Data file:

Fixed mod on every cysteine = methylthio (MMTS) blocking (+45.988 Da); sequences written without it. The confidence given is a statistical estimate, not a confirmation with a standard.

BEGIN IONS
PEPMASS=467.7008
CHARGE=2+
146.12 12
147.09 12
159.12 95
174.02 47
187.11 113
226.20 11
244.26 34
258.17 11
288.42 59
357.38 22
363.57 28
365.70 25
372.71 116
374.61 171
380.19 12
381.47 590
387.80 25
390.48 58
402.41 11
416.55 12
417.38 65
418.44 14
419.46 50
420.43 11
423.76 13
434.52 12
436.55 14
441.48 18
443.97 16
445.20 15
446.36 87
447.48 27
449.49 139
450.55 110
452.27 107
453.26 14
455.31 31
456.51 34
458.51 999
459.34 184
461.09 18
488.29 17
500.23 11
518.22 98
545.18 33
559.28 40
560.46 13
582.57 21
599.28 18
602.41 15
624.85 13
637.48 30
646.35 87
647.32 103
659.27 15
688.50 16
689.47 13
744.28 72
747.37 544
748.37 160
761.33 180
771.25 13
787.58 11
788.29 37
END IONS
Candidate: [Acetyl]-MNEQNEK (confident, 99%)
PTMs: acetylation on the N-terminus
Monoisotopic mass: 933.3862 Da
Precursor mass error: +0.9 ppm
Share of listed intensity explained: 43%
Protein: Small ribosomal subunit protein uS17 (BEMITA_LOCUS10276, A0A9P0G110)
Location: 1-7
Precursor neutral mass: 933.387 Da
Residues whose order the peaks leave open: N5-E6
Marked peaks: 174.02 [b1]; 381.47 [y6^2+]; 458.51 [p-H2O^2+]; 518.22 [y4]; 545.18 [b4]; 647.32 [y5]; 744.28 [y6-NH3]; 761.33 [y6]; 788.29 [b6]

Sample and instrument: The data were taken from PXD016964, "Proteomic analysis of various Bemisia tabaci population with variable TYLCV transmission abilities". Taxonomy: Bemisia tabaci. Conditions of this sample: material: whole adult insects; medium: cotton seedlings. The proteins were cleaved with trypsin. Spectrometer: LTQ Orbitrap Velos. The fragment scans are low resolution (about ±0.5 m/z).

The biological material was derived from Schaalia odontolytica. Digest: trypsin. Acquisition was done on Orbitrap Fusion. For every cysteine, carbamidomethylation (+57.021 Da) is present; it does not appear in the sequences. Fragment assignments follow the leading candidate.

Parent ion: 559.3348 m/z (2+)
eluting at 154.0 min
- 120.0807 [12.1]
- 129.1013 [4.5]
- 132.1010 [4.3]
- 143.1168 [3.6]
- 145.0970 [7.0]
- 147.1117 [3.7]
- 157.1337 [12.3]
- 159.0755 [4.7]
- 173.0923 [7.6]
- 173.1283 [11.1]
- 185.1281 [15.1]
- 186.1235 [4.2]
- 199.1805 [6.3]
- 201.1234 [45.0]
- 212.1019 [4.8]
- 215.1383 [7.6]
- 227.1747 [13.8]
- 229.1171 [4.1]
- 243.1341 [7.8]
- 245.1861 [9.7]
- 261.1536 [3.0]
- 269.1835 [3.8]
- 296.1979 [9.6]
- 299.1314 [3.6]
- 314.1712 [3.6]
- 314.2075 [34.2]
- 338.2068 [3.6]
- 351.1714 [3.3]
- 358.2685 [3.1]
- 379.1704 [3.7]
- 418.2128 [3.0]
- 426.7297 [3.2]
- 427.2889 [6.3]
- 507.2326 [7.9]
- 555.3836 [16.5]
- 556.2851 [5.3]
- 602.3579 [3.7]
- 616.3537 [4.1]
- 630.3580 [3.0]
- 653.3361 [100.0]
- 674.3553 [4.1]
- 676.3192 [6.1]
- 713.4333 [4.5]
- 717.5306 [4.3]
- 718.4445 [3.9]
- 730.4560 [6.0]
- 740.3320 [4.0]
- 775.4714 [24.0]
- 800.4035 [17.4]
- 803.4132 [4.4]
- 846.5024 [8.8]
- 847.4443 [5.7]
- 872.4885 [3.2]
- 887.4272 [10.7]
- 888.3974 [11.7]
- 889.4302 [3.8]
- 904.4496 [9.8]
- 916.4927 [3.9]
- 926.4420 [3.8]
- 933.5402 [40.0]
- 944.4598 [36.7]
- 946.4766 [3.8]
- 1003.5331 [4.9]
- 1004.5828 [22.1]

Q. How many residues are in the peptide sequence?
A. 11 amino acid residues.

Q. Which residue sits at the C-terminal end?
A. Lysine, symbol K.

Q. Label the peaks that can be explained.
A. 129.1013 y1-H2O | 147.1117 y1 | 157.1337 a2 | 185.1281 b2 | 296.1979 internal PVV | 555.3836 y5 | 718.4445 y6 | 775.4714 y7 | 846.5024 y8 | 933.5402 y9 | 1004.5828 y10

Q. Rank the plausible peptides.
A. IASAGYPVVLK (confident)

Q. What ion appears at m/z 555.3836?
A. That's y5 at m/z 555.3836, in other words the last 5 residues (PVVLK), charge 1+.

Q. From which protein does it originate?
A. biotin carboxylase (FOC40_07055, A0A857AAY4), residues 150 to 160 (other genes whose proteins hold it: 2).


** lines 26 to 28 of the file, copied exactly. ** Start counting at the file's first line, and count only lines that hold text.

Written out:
418.44 14
419.46 50
420.43 11